The best way to deal with getting lost in the wilderness is to not get lost in the first place. To this end you should always carry a compass and preferably a topo map when headed out into the wilds. In these modern, hi-tech times many people carry a GPS unit, or have GPS on their smart phones. I wish I could tell you more about these but you're talking to a guy who only got his first cell phone last year when forced to do so by his loving wife. I've always held to the belief that simpler is better and more reliable. An old time magnetic compass doesn't have any batteries to go out, it keeps working after you've fallen into a stream, and you have to bang it pretty hard to break it. A compass alone is not nearly as useful as a compass used in conjunction with a map, but a compass can keep you going in a straight course which is very hard to do otherwise.
One technique that you can use to keep yourself found with only a compass is called backstopping. Backstopping cannot be used in every instance but it can be used in many. Here's how it works.
BACKSTOPPING WITHOUT A MAP
Let's say that you are going hiking in an area that you are unfamiliar with. All you have is a compass; no map of the area other than the road map or GPS in your car that you used to get to the area. You arrive at your take off point, say a road-side parking area, and prepare to head out into the woods. Look at your road map or the GPS screen in your car and see if the road continues in a fairly straight line in both directions from where you are standing. If it does, the road can serve as your backstop. Let's say that the road runs pretty much North and South, and you are going to be hiking in an area that is east of the road. Take a compass reading to verify that you are heading out on a course of, in this case, 90º. If you become lost or disoriented on your hike, you can follow a compass course of 270º and you will eventually hit your backstop. This method has its drawbacks. When you do hit your backstop, you may not know whether you are north or south of the place where your car is parked; but you're still better off than you would be wandering around in the woods. Railroad lines, utility lines, and pipelines all make good backstops. They usually follow a straighter and longer course than the average back-country road.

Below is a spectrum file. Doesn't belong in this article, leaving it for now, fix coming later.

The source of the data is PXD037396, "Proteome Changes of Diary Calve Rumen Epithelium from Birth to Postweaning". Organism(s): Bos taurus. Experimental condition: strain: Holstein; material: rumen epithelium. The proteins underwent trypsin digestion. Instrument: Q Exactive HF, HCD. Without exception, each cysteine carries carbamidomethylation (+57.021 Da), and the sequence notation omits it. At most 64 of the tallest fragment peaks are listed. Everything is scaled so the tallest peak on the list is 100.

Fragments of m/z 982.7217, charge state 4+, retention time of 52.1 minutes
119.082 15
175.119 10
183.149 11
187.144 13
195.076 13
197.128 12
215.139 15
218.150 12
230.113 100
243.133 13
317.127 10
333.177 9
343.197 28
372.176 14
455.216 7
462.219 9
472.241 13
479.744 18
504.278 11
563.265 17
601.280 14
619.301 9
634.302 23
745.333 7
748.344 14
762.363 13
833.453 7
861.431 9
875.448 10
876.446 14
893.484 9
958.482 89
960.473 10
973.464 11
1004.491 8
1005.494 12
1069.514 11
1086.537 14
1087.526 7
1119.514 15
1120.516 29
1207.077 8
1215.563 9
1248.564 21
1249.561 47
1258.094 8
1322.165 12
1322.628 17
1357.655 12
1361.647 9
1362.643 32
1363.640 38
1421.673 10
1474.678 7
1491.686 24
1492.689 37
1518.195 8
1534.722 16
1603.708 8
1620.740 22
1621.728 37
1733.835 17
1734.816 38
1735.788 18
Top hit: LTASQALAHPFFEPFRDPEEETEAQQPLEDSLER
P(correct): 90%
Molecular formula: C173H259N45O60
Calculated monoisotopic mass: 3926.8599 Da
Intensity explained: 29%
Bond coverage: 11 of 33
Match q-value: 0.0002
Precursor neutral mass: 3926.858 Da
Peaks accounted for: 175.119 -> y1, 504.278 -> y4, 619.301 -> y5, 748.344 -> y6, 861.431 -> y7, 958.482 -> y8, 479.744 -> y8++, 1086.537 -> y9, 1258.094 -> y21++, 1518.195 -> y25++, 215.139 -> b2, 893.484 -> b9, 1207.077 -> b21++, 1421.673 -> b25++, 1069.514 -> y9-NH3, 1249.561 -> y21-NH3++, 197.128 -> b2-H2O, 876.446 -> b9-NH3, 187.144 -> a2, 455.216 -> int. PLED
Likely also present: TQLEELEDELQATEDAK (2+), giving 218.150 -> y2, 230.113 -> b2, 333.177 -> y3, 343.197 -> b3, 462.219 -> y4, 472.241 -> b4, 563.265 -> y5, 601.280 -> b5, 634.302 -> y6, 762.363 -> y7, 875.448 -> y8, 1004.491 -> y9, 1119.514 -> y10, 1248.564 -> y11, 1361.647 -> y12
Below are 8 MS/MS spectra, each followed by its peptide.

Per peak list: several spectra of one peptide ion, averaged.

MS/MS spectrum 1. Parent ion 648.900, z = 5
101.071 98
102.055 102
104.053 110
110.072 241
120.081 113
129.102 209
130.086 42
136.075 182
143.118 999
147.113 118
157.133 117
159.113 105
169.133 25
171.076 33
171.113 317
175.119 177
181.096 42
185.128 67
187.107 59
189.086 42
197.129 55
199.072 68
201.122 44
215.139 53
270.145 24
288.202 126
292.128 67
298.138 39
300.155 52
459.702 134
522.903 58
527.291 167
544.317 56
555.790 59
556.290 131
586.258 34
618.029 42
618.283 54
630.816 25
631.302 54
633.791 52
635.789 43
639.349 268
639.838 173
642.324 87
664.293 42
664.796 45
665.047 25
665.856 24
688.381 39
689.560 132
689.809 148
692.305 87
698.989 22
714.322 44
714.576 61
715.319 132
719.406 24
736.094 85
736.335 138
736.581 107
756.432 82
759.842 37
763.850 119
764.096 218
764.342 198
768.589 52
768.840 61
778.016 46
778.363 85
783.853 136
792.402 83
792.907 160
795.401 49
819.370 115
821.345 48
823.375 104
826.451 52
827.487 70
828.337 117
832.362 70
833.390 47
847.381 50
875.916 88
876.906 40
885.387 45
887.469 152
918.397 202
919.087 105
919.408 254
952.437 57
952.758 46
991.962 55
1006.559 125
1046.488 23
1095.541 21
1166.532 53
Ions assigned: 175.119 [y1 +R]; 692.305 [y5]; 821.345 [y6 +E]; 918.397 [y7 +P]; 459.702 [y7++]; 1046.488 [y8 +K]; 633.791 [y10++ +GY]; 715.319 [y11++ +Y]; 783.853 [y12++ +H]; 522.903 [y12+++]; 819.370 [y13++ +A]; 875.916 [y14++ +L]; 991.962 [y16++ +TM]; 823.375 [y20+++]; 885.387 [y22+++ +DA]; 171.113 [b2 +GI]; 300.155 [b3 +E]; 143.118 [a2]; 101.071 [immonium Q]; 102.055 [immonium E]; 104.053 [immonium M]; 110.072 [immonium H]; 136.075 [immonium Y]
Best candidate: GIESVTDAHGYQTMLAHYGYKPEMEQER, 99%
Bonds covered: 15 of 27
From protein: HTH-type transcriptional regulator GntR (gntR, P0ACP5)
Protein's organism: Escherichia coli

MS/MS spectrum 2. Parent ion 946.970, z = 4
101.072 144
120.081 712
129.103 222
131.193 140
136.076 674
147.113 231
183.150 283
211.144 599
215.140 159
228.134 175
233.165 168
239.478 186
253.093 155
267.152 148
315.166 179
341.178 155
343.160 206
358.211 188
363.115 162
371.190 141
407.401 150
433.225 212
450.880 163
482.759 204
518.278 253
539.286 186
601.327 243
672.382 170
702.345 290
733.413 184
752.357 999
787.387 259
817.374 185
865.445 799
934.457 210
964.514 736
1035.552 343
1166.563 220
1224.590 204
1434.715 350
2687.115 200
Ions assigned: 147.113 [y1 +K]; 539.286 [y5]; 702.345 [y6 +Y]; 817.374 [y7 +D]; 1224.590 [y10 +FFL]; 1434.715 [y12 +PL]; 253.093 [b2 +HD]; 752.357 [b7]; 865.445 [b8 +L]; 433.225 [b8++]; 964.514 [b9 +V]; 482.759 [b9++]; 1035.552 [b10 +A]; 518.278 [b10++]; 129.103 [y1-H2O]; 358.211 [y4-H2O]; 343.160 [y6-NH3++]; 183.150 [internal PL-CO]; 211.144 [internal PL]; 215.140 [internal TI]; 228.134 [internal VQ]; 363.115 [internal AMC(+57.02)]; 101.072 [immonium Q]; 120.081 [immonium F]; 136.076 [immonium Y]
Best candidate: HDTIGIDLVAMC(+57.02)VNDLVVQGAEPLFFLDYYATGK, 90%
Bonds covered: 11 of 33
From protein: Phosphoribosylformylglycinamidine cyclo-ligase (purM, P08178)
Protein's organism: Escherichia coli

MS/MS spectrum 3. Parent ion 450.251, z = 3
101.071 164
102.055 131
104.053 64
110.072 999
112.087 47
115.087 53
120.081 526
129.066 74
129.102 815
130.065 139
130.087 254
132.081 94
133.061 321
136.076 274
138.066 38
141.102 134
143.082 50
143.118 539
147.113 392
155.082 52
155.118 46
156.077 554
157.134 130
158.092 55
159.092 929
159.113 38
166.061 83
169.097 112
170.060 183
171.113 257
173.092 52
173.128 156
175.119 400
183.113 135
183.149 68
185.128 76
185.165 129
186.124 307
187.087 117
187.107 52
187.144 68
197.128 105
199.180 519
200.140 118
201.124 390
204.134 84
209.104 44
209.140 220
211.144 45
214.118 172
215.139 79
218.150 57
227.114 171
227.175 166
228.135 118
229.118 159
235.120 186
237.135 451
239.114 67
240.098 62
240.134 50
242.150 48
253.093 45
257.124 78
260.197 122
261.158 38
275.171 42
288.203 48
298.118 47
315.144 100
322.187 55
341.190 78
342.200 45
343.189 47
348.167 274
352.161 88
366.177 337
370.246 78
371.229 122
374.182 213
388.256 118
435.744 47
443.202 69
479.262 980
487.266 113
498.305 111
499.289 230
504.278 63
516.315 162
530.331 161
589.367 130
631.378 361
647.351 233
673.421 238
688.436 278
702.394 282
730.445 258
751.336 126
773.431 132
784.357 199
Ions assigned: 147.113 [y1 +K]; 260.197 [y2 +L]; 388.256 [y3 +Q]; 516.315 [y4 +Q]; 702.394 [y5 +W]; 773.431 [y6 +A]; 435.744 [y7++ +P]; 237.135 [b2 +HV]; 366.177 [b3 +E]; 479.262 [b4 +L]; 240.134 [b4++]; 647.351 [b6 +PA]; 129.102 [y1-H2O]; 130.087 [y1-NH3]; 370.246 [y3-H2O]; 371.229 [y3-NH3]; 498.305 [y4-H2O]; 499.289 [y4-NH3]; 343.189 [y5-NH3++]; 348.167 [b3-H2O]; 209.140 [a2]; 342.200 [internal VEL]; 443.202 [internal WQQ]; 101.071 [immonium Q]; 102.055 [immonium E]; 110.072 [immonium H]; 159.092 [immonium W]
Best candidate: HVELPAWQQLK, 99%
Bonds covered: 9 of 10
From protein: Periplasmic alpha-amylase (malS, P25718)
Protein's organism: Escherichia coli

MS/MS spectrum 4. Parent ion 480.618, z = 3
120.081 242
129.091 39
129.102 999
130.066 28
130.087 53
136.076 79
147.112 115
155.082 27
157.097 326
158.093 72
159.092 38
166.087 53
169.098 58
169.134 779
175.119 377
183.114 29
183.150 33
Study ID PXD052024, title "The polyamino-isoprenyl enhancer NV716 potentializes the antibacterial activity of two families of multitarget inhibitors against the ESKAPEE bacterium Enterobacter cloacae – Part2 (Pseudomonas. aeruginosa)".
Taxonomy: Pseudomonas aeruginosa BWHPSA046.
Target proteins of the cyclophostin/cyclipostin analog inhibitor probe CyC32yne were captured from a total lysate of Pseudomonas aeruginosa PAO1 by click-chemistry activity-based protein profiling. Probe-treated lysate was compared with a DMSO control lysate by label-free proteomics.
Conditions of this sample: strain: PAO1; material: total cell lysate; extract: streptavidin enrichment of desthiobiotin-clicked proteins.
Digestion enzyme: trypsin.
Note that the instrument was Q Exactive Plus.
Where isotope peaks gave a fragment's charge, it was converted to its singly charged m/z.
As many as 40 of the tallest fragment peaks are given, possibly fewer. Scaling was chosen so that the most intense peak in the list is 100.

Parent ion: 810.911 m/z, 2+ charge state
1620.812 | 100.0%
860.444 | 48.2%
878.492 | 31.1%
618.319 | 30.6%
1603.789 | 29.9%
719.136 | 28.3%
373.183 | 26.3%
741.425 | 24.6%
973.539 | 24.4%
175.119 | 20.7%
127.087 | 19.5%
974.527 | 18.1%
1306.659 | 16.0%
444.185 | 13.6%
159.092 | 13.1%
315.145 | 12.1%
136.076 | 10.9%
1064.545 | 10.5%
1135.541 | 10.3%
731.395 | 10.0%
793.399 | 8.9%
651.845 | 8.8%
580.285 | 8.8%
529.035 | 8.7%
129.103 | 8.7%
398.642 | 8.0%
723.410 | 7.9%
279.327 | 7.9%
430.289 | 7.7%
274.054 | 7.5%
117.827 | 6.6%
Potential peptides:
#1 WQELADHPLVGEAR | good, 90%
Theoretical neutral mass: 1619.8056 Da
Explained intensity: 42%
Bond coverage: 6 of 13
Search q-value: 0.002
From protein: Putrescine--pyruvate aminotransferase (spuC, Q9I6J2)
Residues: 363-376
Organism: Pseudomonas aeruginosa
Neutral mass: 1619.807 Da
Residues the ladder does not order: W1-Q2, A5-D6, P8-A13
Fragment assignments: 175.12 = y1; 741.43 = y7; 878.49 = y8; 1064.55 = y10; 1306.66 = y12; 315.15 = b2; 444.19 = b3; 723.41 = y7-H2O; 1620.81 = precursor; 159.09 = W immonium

BACKSTOPPING WITH A MAP
Let's take the same scenario as above and assume that you do have a topo map with you. You hike for several hours and decide it's time to head back to the car. You orient your map and take bearings on a couple of landmarks to fix your position. Now you can set a compass course straight for your vehicle. So you follow your course, hit the road, and there's no vehicle. Now you don't know if you parked farther to the South or to more to the North of where you came out onto the road. We've all been there. There's no way to follow a compass course with that much accuracy over broken ground. Here's something you can do to help minimize this problem. Set a course that will deliberately miss your target either to the North or to the South. If you haven't gone very far into the woods, you may want to aim for a point, say, half-a-mile north of your vehicle. When you hit your backstop you know that your vehicle is going to be to the south. The farther away from your target you are, the farther North or South your point of aim should be. This will help guarantee that variations in your course will not put you on the wrong side of your target.